How enforceable is the Living Wage

Fair pay for a fair day’s work is the bedrock of a good relationship between employers and employees. The National Minimum Wage (NMW) has ensured that everyone gets a minimum amount per hour, which is legally enforceable.

But in 2016, the government introduced the new National Living Wage, which is mandatory for workers aged 25 and above, and is currently set at £7.50. For workers aged under 25, though, the NLW is not mandatory, and employers can choose either to pay them more, or to stick to the mandatory NMW. It’s important to remember that the National Minimum Wage is mandatory across the board, regardless of an employee’s age.

What happens if an employer refuses to pay?

As the NMW is mandatory for everyone, and the NLW is mandatory for workers aged over 25, an employer can be taken to court by HMRC if they do not comply. The penalties are pretty stiff, too. Non-payment of the mandatory NLW for someone aged over 25 can incur a penalty of 200% of the amount owed, unless the arrears are paid within 14 days. The maximum fine for non-payment is up to £20,000 per worker, and employers who fail to comply can also be banned from taking up any position as a company director for up to 15 years. This level of penalty shows just how seriously fair pay is regarded by the government, and HMRC.

Is it just applicable to the private sector?

The National Living Wage applies to both private and public sector workers, ensuring that everyone has the chance to earn a living wage. In an age of austerity and frozen pay packets, that extra pay can make all the difference to cash-strapped workers or ‘JAMS’ (Just About Managing).

The NLW has also had other positive effects since it was introduced. The Living Wage Foundation discovered early on that not only did it make life a lot easier for workers who had been struggling to cope on the NMW, but it also benefitted employers too, by improving recruitment and retention within businesses, especially larger organisations. It also seemed to reduced absenteeism too (in some cases by up to 25%), and improved morale as workers finally felt they were getting a fair wage.

Full and part-time workers benefit

Hourly rates are the traditional method of payment in the UK, so both the NMW and the NLW have a direct impact on a person’s earnings. It also helps to ensure a parity of pay levels between workers, and is going a long way to removing the gender pay gap that has been a problem in the UK workforce for many years. Now, women and men are earning the same amount for the same jobs, making it fairer for everyone. The same principles apply to disabled workers too, again removing some of the pay gap issues that had blighted the disabled workforce in the UK for years.

The NLW (for those over 25) applies to both full and part-time positions, so workers on part-time hours are still eligible for the NLW.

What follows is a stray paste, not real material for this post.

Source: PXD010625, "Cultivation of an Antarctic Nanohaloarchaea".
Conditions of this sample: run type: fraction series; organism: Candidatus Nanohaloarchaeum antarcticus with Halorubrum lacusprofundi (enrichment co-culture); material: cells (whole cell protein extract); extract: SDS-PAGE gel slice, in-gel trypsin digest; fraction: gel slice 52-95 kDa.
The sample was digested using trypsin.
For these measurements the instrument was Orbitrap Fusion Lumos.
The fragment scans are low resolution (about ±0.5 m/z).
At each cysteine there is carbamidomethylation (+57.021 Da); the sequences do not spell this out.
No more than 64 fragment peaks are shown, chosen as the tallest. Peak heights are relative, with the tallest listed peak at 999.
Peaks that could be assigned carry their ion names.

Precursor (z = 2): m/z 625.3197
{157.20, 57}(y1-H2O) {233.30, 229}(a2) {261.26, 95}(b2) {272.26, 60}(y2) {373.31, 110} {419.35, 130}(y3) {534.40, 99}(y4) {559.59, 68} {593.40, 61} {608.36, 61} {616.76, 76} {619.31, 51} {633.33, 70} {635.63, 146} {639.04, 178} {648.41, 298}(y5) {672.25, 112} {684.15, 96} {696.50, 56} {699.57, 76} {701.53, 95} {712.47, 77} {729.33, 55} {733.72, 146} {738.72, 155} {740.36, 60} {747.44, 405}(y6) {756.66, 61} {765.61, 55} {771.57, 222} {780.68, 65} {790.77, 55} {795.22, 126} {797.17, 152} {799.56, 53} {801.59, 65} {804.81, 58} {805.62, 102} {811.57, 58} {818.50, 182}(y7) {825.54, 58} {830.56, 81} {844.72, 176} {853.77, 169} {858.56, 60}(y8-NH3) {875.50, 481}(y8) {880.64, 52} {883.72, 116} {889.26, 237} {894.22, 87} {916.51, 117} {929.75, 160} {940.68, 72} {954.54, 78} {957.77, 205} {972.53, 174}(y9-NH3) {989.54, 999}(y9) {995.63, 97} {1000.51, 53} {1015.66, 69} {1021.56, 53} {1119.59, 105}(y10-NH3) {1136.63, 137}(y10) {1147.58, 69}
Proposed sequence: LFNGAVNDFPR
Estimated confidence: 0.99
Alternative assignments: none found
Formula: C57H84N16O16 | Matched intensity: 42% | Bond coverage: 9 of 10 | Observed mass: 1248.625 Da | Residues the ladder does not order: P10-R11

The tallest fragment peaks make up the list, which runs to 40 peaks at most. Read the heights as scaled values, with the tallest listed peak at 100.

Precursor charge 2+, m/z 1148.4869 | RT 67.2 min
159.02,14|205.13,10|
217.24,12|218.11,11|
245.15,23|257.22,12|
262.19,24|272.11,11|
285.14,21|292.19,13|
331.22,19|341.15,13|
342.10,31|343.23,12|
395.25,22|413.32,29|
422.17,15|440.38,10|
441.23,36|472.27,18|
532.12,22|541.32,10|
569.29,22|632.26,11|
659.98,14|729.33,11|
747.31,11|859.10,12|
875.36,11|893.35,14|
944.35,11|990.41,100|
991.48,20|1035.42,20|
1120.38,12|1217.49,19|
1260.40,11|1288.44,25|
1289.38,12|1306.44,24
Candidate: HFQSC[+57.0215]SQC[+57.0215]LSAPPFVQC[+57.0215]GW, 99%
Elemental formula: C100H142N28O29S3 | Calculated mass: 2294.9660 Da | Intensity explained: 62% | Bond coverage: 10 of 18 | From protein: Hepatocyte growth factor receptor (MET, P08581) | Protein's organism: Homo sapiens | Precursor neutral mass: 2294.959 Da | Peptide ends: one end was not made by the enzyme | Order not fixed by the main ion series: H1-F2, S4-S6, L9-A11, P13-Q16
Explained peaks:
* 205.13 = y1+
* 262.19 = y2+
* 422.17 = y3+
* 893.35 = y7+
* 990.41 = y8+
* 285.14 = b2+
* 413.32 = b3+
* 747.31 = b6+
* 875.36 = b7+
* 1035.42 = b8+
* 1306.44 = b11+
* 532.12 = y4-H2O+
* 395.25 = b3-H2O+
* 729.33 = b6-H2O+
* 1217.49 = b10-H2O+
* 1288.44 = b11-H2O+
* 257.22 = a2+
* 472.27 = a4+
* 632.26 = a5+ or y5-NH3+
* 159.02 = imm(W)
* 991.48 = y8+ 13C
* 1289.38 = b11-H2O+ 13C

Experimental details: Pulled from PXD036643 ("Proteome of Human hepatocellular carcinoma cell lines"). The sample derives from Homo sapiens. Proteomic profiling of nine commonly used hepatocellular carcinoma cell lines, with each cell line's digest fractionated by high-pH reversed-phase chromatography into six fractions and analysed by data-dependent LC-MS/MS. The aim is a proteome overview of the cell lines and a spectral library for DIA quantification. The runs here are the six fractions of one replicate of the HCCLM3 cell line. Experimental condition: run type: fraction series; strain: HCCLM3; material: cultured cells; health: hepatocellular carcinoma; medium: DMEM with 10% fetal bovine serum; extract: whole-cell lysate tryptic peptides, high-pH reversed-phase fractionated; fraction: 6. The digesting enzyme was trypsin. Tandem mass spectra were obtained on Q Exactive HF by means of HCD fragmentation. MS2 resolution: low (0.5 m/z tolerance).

For younger workers, there is still some way to go before the NLW is implemented for anyone under the age of 25, and the recent Brexit vote may also have put the brakes on that situation changing any time soon.

Speaking of which…

How will Brexit affect worker’s wages in the future? Currently, legal experts are of the opinion that, thanks to the ‘copy/paste’ nature of the Great Repeal Bill (where all EU legislation is being copied verbatim into UK law), there shouldn’t be any major changes concerning pay. So for the foreseeable future, workers will have the right to either a National Minimum or a National Living Wage, depending on their age.

However, what happens once parliament starts to pick its way through the legislation remains to be seen. But that is likely to be such a long and drawn-out process, that it will be unlikely to have any major impact on the earnings of employees until well after 2020. In the meantime, the National Living Wage ensures that the over-25 workforce has the ability to earn a fair wage, and that it reflects the cost of living in an increasingly expensive world.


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Legally enforcing the tribunal award

To enforce the Tribunal award we applied to the Defendant’s local County Court for it to be registered and for permission to enforce the award.  

The Court granted the application and on the Register of Judgments, Orders and Fines.  As a result the Tribunal award would appear as a County Court Judgment which would likely affect the Defendant’s credit rating. 

Time limits for enforcing Tribunal awards

It is worth noting that there is no time restriction for registering or enforcing a Tribunal award. You can enforce one even if it is several years old.  In addition, it is usually possible to claim interest on the amount until you receive payment.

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